Garbage train derails in Lansdowne

A CSX train carrying trash from upstate New York derailed Friday evening in Lansdowne, Baltimore County officials said. No injuries were reported, and police said the train was not carrying hazardous materials.

"No injuries, no fire, no hazmat," said Cpl. Cathy Batton, a county police spokeswoman.

Ten railcars left the tracks about 8 p.m., with four landing on their sides, CSX spokesman Gary Sease said. The derailment occurred on tracks that parallel Hammonds Ferry Road near Elizabeth Avenue.

The train, with two locomotives and 52 railcars, was traveling from Selkirk, N.Y., near Albany to Richmond, Va., Sease said. He said all of the cars were carrying "municipal or commercial waste."

"We've got a lot of resources on site, and we'll be working there on scene making sure everything is put back in order," he said.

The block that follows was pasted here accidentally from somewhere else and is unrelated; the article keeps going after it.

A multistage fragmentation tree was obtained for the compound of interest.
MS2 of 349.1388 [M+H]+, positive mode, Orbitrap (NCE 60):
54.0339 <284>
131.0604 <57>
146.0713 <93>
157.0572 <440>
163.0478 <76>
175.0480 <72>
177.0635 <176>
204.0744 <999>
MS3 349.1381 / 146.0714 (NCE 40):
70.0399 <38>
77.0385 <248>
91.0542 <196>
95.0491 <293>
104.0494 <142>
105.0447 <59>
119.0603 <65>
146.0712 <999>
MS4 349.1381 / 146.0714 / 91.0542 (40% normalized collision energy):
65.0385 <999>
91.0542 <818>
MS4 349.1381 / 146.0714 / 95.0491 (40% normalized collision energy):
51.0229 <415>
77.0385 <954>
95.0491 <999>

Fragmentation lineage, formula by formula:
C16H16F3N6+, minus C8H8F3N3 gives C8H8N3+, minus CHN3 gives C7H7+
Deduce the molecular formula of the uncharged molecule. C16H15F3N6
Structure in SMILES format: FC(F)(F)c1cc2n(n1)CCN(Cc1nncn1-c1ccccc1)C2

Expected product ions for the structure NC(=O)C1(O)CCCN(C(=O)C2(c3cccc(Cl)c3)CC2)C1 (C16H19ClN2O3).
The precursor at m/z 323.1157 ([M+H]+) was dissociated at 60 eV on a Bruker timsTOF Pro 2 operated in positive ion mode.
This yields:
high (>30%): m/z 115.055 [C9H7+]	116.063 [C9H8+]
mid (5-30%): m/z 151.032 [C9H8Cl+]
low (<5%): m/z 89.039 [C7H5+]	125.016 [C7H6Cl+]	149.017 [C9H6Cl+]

The cause of the derailment was not readily apparent, said Lt. Paul Massarelli, a county fire spokesman.

Hammonds Ferry was closed Friday evening from Clyde Avenue to Mine Bank Lane, officials said.

The accident came as the National Transportation Safety Board was expecting to complete its on-scene work investigating a high-profile derailment in Rosedale. In that May 28 incident, a truck driver hit a CSX train at a crossing.

That collision led to a fire and a chemical explosion that was felt around the region, breaking windows in some spots. Buildings close to the explosion were severely damaged.

The only person seriously injured was John Alban Jr., the driver of the truck involved in the accident. He had been carrying trash, officials said. Alban, who was sent to the hospital, was recently released. The NTSB has said its investigation could take more than a year.

Last August, a CSX coal train derailed in Ellicott City, killing two 19-year-old women who had been sitting by the tracks. Longtime friends Elizabeth Nass and Rose Mayr were on a railroad bridge about 20 feet above Main Street.

The number of derailments in Maryland dropped from 30 in 2004 to 10 last year, according to the Federal Railroad Administration. The number of hazmat derailments over the same period declined from 21 to a single incident.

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